Just briefly (I’ll hopefully add some more about my new machine later):
The Intel HDA sound drivers that ship with Hardy work just fine on this machine, but if you don’t know what all the sliders do (I had absolutely no clue) you’ll have a hard time getting any signal from the built-in microphone.
After some fiddling I figured out that the Capture screen of alsamixer gives you access to the appropriate controls. You need to set one of the Input sources to “Front mic”, you need to up the Mux on that one a little, and you need to make sure that the channel says “Capture” below it (in red, leftmost column in the image below) – otherwise it’s actually muted.
Now if you want to know a little bit more on what all this is about: I found a few clues here. Apparently Mux controls something like an analog pre-gain for the AD-converter, and the different channels on display in the Capture menu reflect the fact that the Sigmatel chip offers multiple AD-converters.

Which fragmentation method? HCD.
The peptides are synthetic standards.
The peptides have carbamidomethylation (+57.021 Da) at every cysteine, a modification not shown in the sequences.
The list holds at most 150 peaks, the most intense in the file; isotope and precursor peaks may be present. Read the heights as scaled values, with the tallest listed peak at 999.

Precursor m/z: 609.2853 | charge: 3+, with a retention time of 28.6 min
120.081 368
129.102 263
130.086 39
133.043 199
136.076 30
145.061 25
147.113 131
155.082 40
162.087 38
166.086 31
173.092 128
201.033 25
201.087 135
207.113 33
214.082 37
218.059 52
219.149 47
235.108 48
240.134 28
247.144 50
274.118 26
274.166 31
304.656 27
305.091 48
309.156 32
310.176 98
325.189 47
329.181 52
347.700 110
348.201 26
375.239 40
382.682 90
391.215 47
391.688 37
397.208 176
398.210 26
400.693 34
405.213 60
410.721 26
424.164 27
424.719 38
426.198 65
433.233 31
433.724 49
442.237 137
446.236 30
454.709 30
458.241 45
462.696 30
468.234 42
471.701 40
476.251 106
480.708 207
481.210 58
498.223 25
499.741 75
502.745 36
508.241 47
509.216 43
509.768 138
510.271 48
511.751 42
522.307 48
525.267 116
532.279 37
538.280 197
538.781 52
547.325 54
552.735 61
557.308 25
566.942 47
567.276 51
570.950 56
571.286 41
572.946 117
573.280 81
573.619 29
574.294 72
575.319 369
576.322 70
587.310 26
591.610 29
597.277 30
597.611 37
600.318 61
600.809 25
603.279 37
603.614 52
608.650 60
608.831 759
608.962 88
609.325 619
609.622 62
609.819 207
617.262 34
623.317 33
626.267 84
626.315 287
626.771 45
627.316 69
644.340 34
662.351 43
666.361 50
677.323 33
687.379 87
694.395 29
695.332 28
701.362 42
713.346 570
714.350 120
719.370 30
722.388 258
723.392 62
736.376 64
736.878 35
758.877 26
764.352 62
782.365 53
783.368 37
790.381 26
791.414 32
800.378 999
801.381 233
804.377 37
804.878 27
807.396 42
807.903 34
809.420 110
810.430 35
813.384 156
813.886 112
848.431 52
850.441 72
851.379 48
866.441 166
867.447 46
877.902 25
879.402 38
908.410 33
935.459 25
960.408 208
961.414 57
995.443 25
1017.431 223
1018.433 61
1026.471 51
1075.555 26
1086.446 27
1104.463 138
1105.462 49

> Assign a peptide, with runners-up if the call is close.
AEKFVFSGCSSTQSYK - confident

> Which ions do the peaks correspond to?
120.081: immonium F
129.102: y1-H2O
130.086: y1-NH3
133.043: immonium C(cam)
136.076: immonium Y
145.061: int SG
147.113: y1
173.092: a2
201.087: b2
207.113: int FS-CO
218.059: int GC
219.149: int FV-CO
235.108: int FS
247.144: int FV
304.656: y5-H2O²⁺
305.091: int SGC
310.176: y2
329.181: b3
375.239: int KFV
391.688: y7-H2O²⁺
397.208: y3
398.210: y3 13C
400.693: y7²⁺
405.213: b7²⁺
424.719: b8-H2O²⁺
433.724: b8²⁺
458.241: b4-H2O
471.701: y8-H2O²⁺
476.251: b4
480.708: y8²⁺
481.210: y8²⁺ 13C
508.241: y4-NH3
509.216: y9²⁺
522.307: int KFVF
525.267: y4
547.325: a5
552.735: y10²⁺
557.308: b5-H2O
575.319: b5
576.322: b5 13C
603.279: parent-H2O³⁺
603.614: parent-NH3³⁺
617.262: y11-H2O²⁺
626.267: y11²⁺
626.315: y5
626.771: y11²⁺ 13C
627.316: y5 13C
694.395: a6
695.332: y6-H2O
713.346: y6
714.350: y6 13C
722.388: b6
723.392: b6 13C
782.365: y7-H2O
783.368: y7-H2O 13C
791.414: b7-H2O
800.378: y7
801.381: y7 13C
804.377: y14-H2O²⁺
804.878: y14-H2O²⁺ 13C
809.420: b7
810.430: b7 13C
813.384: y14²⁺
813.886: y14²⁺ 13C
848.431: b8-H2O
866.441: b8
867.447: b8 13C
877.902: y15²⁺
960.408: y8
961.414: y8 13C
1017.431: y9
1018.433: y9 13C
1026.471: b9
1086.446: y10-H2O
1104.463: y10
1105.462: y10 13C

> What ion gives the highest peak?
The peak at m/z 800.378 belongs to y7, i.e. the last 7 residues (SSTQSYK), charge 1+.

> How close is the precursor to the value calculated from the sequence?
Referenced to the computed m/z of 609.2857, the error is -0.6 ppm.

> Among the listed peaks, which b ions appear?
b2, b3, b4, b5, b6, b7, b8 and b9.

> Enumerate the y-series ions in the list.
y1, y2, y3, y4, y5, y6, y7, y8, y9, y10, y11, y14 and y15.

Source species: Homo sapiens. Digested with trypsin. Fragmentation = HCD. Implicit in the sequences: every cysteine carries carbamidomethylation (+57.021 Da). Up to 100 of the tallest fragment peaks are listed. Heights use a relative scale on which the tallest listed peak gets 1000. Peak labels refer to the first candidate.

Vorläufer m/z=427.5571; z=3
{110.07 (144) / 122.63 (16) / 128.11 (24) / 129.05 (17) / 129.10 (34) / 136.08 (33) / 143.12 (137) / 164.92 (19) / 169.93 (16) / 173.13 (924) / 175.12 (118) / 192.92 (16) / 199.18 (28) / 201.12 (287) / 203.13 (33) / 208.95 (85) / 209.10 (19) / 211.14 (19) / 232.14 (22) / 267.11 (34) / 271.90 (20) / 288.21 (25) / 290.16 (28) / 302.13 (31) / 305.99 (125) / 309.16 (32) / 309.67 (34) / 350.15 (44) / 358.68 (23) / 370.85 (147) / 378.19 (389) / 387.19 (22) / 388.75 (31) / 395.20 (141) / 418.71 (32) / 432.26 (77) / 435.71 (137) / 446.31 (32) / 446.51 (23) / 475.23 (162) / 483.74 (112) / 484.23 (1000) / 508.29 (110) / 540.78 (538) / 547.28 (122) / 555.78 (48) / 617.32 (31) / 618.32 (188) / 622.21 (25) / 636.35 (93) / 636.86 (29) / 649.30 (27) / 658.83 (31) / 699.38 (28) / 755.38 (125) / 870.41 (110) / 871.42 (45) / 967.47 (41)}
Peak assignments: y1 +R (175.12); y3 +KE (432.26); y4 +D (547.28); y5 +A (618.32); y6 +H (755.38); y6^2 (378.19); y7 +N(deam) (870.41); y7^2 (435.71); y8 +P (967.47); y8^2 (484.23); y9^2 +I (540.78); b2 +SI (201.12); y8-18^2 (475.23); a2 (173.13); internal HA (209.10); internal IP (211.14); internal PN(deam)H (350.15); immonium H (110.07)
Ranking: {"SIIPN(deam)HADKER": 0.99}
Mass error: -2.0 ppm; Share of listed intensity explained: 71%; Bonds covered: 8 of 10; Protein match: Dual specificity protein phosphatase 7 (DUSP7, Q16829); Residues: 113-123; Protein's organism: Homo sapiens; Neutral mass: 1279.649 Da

arecord -f cd -D hw:0,0 -d 5 test.wav # now say something... aplay test.wav
Another thing I have to point out is that I have no idea if this is a best practice to getting it working right. Ubuntu Hardy uses something called PulseAudio and I haven’t had time to educate myself as to where that fits into the whole audio stack. Should I not fiddle with things through ALSA anymore? There’s more reading on all the different audio components at Linux.com but I haven’t had time to really get a clear picture of matters so far. Would love to hear from anyone who knows more about this.
In case the follow-up doesn’t come soon enough, do prod me if you need more info on the Latitude. One hint: if you’re ordering, phone them up and insist that you want Intel wifi (that’s not configurable in the webshop sometimes) and not the Broadcom stuff.